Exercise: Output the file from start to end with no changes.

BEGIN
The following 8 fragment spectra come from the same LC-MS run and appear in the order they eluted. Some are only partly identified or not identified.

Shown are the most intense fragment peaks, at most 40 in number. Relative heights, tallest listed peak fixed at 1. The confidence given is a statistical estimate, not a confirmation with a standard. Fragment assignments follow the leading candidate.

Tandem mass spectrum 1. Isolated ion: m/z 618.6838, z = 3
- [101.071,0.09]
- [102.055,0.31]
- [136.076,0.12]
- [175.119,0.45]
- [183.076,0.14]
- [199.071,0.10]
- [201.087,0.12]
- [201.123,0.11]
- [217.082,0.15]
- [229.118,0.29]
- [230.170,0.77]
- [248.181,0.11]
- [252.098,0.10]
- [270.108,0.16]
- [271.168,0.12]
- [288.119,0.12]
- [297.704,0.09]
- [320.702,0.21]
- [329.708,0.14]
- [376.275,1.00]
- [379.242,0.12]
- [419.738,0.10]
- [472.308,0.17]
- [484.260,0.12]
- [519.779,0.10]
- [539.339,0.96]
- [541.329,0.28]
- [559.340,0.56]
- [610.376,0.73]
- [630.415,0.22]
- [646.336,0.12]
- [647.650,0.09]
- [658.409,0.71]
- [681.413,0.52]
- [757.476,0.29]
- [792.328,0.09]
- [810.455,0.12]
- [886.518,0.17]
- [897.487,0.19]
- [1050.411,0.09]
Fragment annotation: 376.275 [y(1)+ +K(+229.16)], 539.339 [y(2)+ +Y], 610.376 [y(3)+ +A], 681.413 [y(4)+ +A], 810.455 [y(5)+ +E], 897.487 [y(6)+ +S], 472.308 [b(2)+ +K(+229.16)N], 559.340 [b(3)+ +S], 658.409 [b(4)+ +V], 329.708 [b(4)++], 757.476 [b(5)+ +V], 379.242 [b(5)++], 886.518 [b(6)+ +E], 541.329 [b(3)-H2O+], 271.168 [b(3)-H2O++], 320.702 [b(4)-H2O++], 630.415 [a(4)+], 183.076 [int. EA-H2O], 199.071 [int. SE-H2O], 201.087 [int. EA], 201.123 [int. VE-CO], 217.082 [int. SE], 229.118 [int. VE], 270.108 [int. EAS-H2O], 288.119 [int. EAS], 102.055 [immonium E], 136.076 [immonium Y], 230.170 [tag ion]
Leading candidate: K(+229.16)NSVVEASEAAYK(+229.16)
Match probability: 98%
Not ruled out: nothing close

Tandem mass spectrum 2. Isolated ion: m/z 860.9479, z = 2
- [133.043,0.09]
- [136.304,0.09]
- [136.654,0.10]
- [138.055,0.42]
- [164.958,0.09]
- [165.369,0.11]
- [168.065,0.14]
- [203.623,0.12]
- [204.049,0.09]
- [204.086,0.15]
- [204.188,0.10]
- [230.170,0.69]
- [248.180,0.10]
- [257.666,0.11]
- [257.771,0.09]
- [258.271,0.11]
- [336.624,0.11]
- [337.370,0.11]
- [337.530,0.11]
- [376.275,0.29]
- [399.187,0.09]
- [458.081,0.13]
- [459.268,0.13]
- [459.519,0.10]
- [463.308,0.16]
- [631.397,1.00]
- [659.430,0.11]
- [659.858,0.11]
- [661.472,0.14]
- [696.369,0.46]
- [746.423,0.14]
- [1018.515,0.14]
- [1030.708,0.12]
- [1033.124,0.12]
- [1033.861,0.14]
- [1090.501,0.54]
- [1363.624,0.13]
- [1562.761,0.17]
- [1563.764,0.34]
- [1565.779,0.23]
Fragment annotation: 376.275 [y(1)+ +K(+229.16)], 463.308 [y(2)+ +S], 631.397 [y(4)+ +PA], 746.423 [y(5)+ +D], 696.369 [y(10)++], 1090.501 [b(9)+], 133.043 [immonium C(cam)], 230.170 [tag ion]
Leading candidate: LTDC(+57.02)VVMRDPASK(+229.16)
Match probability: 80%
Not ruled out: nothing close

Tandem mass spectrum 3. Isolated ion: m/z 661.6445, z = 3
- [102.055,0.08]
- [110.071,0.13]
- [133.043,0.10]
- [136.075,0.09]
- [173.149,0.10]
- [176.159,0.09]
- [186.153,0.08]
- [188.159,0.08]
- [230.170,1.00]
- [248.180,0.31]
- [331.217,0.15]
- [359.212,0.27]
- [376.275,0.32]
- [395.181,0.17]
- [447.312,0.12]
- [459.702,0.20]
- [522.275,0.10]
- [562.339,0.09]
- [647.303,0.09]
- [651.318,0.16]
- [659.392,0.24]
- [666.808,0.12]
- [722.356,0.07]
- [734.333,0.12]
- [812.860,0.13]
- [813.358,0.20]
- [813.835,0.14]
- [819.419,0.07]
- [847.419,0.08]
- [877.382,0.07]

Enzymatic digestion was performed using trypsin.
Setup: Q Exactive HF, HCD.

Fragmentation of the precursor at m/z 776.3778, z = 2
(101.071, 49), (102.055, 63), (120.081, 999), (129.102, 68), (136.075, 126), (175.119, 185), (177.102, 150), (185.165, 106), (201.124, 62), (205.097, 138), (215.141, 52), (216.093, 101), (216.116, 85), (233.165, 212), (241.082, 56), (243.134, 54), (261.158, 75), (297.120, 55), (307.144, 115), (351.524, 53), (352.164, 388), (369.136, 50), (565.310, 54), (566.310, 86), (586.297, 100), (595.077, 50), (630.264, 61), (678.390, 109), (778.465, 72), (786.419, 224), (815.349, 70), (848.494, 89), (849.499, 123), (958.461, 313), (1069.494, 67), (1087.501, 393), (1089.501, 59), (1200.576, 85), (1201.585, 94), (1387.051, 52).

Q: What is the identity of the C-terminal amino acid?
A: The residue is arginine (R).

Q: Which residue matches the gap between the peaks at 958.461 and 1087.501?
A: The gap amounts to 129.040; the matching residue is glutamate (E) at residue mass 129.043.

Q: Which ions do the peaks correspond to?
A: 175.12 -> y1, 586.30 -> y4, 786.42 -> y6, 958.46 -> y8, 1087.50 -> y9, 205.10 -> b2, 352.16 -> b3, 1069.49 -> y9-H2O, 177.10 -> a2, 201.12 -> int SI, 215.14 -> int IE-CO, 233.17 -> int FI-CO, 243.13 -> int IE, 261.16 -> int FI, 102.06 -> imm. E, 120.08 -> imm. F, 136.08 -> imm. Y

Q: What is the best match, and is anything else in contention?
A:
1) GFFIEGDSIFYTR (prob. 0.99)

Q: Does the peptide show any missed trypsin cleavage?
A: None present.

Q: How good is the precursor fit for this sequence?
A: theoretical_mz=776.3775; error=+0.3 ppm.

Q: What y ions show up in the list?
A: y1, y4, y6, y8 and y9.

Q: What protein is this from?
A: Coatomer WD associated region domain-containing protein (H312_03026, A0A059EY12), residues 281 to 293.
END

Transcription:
The following 8 fragment spectra come from the same LC-MS run and appear in the order they eluted. Some are only partly identified or not identified.

Shown are the most intense fragment peaks, at most 40 in number. Relative heights, tallest listed peak fixed at 1. The confidence given is a statistical estimate, not a confirmation with a standard. Fragment assignments follow the leading candidate.

Tandem mass spectrum 1. Isolated ion: m/z 618.6838, z = 3
- [101.071,0.09]
- [102.055,0.31]
- [136.076,0.12]
- [175.119,0.45]
- [183.076,0.14]
- [199.071,0.10]
- [201.087,0.12]
- [201.123,0.11]
- [217.082,0.15]
- [229.118,0.29]
- [230.170,0.77]
- [248.181,0.11]
- [252.098,0.10]
- [270.108,0.16]
- [271.168,0.12]
- [288.119,0.12]
- [297.704,0.09]
- [320.702,0.21]
- [329.708,0.14]
- [376.275,1.00]
- [379.242,0.12]
- [419.738,0.10]
- [472.308,0.17]
- [484.260,0.12]
- [519.779,0.10]
- [539.339,0.96]
- [541.329,0.28]
- [559.340,0.56]
- [610.376,0.73]
- [630.415,0.22]
- [646.336,0.12]
- [647.650,0.09]
- [658.409,0.71]
- [681.413,0.52]
- [757.476,0.29]
- [792.328,0.09]
- [810.455,0.12]
- [886.518,0.17]
- [897.487,0.19]
- [1050.411,0.09]
Fragment annotation: 376.275 [y(1)+ +K(+229.16)], 539.339 [y(2)+ +Y], 610.376 [y(3)+ +A], 681.413 [y(4)+ +A], 810.455 [y(5)+ +E], 897.487 [y(6)+ +S], 472.308 [b(2)+ +K(+229.16)N], 559.340 [b(3)+ +S], 658.409 [b(4)+ +V], 329.708 [b(4)++], 757.476 [b(5)+ +V], 379.242 [b(5)++], 886.518 [b(6)+ +E], 541.329 [b(3)-H2O+], 271.168 [b(3)-H2O++], 320.702 [b(4)-H2O++], 630.415 [a(4)+], 183.076 [int. EA-H2O], 199.071 [int. SE-H2O], 201.087 [int. EA], 201.123 [int. VE-CO], 217.082 [int. SE], 229.118 [int. VE], 270.108 [int. EAS-H2O], 288.119 [int. EAS], 102.055 [immonium E], 136.076 [immonium Y], 230.170 [tag ion]
Leading candidate: K(+229.16)NSVVEASEAAYK(+229.16)
Match probability: 98%
Not ruled out: nothing close

Tandem mass spectrum 2. Isolated ion: m/z 860.9479, z = 2
- [133.043,0.09]
- [136.304,0.09]
- [136.654,0.10]
- [138.055,0.42]
- [164.958,0.09]
- [165.369,0.11]
- [168.065,0.14]
- [203.623,0.12]
- [204.049,0.09]
- [204.086,0.15]
- [204.188,0.10]
- [230.170,0.69]
- [248.180,0.10]
- [257.666,0.11]
- [257.771,0.09]
- [258.271,0.11]
- [336.624,0.11]
- [337.370,0.11]
- [337.530,0.11]
- [376.275,0.29]
- [399.187,0.09]
- [458.081,0.13]
- [459.268,0.13]
- [459.519,0.10]
- [463.308,0.16]
- [631.397,1.00]
- [659.430,0.11]
- [659.858,0.11]
- [661.472,0.14]
- [696.369,0.46]
- [746.423,0.14]
- [1018.515,0.14]
- [1030.708,0.12]
- [1033.124,0.12]
- [1033.861,0.14]
- [1090.501,0.54]
- [1363.624,0.13]
- [1562.761,0.17]
- [1563.764,0.34]
- [1565.779,0.23]
Fragment annotation: 376.275 [y(1)+ +K(+229.16)], 463.308 [y(2)+ +S], 631.397 [y(4)+ +PA], 746.423 [y(5)+ +D], 696.369 [y(10)++], 1090.501 [b(9)+], 133.043 [immonium C(cam)], 230.170 [tag ion]
Leading candidate: LTDC(+57.02)VVMRDPASK(+229.16)
Match probability: 80%
Not ruled out: nothing close

Tandem mass spectrum 3. Isolated ion: m/z 661.6445, z = 3
- [102.055,0.08]
- [110.071,0.13]
- [133.043,0.10]
- [136.075,0.09]
- [173.149,0.10]
- [176.159,0.09]
- [186.153,0.08]
- [188.159,0.08]
- [230.170,1.00]
- [248.180,0.31]
- [331.217,0.15]
- [359.212,0.27]
- [376.275,0.32]
- [395.181,0.17]
- [447.312,0.12]
- [459.702,0.20]
- [522.275,0.10]
- [562.339,0.09]
- [647.303,0.09]
- [651.318,0.16]
- [659.392,0.24]
- [666.808,0.12]
- [722.356,0.07]
- [734.333,0.12]
- [812.860,0.13]
- [813.358,0.20]
- [813.835,0.14]
- [819.419,0.07]
- [847.419,0.08]
- [877.382,0.07]

Enzymatic digestion was performed using trypsin.
Setup: Q Exactive HF, HCD.

Fragmentation of the precursor at m/z 776.3778, z = 2
(101.071, 49), (102.055, 63), (120.081, 999), (129.102, 68), (136.075, 126), (175.119, 185), (177.102, 150), (185.165, 106), (201.124, 62), (205.097, 138), (215.141, 52), (216.093, 101), (216.116, 85), (233.165, 212), (241.082, 56), (243.134, 54), (261.158, 75), (297.120, 55), (307.144, 115), (351.524, 53), (352.164, 388), (369.136, 50), (565.310, 54), (566.310, 86), (586.297, 100), (595.077, 50), (630.264, 61), (678.390, 109), (778.465, 72), (786.419, 224), (815.349, 70), (848.494, 89), (849.499, 123), (958.461, 313), (1069.494, 67), (1087.501, 393), (1089.501, 59), (1200.576, 85), (1201.585, 94), (1387.051, 52).

Q: What is the identity of the C-terminal amino acid?
A: The residue is arginine (R).

Q: Which residue matches the gap between the peaks at 958.461 and 1087.501?
A: The gap amounts to 129.040; the matching residue is glutamate (E) at residue mass 129.043.

Q: Which ions do the peaks correspond to?
A: 175.12 -> y1, 586.30 -> y4, 786.42 -> y6, 958.46 -> y8, 1087.50 -> y9, 205.10 -> b2, 352.16 -> b3, 1069.49 -> y9-H2O, 177.10 -> a2, 201.12 -> int SI, 215.14 -> int IE-CO, 233.17 -> int FI-CO, 243.13 -> int IE, 261.16 -> int FI, 102.06 -> imm. E, 120.08 -> imm. F, 136.08 -> imm. Y

Q: What is the best match, and is anything else in contention?
A:
1) GFFIEGDSIFYTR (prob. 0.99)

Q: Does the peptide show any missed trypsin cleavage?
A: None present.

Q: How good is the precursor fit for this sequence?
A: theoretical_mz=776.3775; error=+0.3 ppm.

Q: What y ions show up in the list?
A: y1, y4, y6, y8 and y9.

Q: What protein is this from?
A: Coatomer WD associated region domain-containing protein (H312_03026, A0A059EY12), residues 281 to 293.